This chapter provides a brief overview of the February-March 2002 violence in Gujarat, the role of the sangh parivar, and the complicity of the Gujarat state government. While much of this information is taken from Human Rights Watch's previous report, "We Have No Orders to Save You," this chapter also summarizes additional evidence that has emerged in the intervening months, including evidence of state complicity and the foreign funding of sangh parivar activities.
Overview of the Violence
By the evening of February 27, retaliatory attacks against Muslims had begun, including in Rajkot, Vadodara, and Bharuch. Starting on the morning of February 28, Hindu mobs unleashed a coordinated attack against Muslims in many of Gujarat's towns and cities.4 Despite the state's claims that police were simply overwhelmed by the sheer size of the Hindu mobs-often numbering in the thousands-evidence collected by the media, Indian human rights groups, and Human Rights Watch all point to state sponsorship of the attacks. In a matter of days more than 2,000 people were killed, an overwhelming majority of them Muslim. The violence quickly spread to poorly protected rural areas, fanned by hate campaigns and economic boycotts against Muslims. Accounts of politicians directing the violence were commonplace.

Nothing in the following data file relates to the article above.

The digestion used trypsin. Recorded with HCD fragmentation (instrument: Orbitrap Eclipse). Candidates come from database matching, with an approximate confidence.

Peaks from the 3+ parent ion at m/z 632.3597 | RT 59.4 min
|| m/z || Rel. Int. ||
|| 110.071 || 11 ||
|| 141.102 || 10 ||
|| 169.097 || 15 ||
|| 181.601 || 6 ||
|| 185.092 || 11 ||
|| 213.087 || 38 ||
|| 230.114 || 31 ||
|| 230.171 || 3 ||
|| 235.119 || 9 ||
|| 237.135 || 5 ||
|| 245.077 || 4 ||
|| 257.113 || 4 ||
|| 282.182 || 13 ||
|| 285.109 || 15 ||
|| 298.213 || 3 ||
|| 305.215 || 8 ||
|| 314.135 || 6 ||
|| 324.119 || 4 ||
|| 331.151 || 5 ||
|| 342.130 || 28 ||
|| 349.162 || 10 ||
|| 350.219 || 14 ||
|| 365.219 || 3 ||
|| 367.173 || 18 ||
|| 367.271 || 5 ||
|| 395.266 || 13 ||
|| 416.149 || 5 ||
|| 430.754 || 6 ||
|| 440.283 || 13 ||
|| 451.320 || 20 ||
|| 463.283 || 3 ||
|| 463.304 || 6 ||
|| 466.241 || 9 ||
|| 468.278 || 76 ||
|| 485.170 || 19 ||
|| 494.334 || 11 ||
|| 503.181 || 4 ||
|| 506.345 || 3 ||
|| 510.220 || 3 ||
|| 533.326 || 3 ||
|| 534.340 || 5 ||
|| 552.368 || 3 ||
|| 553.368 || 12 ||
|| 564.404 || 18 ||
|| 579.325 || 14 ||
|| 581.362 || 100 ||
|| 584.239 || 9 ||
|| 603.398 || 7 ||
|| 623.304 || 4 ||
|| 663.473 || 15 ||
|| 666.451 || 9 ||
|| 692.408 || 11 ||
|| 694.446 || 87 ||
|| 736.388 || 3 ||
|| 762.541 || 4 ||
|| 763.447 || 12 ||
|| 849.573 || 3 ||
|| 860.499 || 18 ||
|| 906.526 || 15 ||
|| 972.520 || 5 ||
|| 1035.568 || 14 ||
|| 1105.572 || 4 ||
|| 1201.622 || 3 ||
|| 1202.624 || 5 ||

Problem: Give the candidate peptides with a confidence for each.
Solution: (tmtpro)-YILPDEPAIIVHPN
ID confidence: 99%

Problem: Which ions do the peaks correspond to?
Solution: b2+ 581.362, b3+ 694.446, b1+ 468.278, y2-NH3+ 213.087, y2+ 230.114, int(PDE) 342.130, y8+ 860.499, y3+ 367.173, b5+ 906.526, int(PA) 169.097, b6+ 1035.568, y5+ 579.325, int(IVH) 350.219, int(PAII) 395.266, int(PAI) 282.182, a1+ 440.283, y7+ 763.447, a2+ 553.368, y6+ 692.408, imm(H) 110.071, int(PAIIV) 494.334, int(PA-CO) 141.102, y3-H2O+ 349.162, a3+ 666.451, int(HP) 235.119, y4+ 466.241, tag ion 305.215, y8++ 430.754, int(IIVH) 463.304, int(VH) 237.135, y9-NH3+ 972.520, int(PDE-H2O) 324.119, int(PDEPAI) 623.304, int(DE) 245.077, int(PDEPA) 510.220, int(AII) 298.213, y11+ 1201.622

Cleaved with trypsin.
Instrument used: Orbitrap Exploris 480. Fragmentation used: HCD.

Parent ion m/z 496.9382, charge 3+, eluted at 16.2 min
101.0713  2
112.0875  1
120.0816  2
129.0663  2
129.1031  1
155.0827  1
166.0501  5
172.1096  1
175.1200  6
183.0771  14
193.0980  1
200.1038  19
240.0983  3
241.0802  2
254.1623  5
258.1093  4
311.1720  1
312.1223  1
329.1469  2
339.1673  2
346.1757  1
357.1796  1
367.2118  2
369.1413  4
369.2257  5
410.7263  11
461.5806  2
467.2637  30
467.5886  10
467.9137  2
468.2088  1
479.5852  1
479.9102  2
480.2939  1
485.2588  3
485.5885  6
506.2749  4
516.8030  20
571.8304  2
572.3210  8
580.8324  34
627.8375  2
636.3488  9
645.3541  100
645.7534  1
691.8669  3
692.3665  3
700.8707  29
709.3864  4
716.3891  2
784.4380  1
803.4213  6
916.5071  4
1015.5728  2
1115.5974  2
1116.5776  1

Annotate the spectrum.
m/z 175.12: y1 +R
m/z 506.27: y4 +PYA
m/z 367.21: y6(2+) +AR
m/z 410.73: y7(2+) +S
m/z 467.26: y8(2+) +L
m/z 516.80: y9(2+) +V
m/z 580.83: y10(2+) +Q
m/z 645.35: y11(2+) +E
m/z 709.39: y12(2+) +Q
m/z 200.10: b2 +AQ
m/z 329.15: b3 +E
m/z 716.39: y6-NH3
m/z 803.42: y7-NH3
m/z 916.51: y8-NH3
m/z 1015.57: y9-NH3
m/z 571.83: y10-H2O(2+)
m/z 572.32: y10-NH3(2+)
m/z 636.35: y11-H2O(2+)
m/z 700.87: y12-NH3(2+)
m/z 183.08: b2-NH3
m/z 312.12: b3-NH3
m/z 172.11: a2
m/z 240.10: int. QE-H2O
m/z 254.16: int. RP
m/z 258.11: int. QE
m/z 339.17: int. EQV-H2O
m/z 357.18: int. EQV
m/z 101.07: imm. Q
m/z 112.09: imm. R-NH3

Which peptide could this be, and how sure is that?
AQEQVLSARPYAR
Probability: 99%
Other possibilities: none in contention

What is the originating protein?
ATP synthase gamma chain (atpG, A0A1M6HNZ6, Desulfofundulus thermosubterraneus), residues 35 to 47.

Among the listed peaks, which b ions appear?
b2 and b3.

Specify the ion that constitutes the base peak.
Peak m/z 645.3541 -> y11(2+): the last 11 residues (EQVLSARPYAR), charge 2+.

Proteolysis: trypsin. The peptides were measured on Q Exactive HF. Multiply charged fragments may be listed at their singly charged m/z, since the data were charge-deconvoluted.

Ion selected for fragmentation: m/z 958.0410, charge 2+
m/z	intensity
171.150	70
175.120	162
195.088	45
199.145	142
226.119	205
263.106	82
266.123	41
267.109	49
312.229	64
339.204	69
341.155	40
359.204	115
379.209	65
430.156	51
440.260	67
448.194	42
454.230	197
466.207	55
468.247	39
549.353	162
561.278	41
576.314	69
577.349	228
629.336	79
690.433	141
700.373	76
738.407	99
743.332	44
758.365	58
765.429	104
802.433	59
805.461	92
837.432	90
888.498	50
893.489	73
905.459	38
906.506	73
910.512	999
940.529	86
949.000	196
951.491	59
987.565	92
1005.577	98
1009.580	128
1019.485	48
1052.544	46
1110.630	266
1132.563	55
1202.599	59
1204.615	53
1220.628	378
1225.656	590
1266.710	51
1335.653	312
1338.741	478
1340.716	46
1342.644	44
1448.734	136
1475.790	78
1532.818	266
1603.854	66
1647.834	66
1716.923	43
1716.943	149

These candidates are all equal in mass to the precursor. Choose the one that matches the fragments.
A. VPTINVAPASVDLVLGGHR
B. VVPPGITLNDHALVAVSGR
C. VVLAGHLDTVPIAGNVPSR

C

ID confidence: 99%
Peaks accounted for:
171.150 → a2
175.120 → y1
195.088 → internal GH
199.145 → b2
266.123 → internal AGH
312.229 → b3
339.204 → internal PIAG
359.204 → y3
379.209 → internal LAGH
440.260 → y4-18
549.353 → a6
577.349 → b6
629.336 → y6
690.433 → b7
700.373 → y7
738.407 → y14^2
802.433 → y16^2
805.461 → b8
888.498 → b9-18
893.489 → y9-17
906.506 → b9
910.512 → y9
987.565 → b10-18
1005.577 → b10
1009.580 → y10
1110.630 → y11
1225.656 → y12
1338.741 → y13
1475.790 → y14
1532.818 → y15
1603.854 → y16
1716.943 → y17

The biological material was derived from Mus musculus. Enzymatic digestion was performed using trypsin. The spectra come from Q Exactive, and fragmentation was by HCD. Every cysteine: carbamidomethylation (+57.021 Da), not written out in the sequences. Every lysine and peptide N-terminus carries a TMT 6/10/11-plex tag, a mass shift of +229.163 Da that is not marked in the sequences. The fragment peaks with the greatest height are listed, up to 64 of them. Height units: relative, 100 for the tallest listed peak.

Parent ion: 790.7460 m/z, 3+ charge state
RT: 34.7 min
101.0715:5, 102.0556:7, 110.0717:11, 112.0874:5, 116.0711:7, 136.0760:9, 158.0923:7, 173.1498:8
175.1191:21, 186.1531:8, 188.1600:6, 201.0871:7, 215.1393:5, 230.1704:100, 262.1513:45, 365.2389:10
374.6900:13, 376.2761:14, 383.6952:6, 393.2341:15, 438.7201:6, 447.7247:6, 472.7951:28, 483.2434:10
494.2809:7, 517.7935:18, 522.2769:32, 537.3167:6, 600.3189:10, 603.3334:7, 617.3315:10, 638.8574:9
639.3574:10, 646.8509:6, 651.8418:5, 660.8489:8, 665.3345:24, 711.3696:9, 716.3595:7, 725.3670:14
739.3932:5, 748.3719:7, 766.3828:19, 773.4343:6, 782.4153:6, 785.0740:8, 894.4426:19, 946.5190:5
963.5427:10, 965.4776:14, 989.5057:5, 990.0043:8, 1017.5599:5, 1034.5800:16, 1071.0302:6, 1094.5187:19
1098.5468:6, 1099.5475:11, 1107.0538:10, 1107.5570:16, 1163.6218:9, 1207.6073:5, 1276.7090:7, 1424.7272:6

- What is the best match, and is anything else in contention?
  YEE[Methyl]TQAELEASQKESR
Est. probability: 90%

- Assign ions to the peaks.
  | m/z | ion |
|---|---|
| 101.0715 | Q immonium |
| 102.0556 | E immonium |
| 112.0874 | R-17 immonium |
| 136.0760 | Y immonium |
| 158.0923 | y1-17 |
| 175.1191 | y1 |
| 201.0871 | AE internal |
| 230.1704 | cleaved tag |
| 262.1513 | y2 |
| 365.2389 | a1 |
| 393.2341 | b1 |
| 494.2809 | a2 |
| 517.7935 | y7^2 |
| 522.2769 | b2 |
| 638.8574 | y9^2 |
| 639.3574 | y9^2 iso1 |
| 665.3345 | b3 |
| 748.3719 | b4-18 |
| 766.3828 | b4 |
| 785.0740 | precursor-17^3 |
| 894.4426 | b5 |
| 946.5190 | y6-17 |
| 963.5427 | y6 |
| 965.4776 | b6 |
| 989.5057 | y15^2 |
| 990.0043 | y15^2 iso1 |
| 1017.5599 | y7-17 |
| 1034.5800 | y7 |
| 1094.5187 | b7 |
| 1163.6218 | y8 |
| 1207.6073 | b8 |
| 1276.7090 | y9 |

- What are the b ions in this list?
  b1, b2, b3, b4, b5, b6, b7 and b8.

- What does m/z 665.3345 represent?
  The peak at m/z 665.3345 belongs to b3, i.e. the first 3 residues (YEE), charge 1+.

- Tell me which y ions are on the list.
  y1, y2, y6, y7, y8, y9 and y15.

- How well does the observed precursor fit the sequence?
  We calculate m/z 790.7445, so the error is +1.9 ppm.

Tragically consistent with the longstanding pattern of attacks on minorities and Dalits (or so-called untouchables) in India, and with previous episodes of large-scale communal violence in India, hundreds of Muslim girls and women were brutally raped and mutilated in Gujarat before being killed.5 Widespread looting and burning of homes accompanied the brutal killing and sexual violence. Attackers destroyed dargahs, traditional meeting grounds for Hindus and Muslims, and razed mosques. In some cases makeshift Hindu temples were erected in their place, and saffron flags, the signature emblem of Hindu nationalist groups, were dug deep into mosque domes. Roughly twenty mosques were destroyed in Ahmedabad alone. Even historical monuments were not spared.6
State Complicity in the Attacks
In Ahmedabad, Gujarat's commercial capital and the site of Human Rights Watch's investigations in March 2002, many attacks took place within view of police posts and police stations. Human Rights Watch viewed several police posts less than fifty feet from the site of burnt Muslim-owned restaurants, places of business, and hotels. Without exception, the Hindu-owned establishments neighboring the destroyed structures were unscathed. The same pattern was observed by India's National Human Rights Commission during its fact-finding mission in March 2002.8
Attacks throughout Ahmedabad on February 28, 2002, also began at precisely the same time, around 10:30 in the morning. Muslims living in "mixed communities," that is alongside Hindus, were hit the hardest; those concentrated in Muslim enclaves fared only marginally better. According to an article in The Week, a weekly Indian news magazine, 1,679 houses, 1,965 shops, and twenty-one godowns (warehouses) were burnt, 204 shops looted, and seventy-six shrines were destroyed in Ahmedabad. The great majority of them belonged to Muslims.9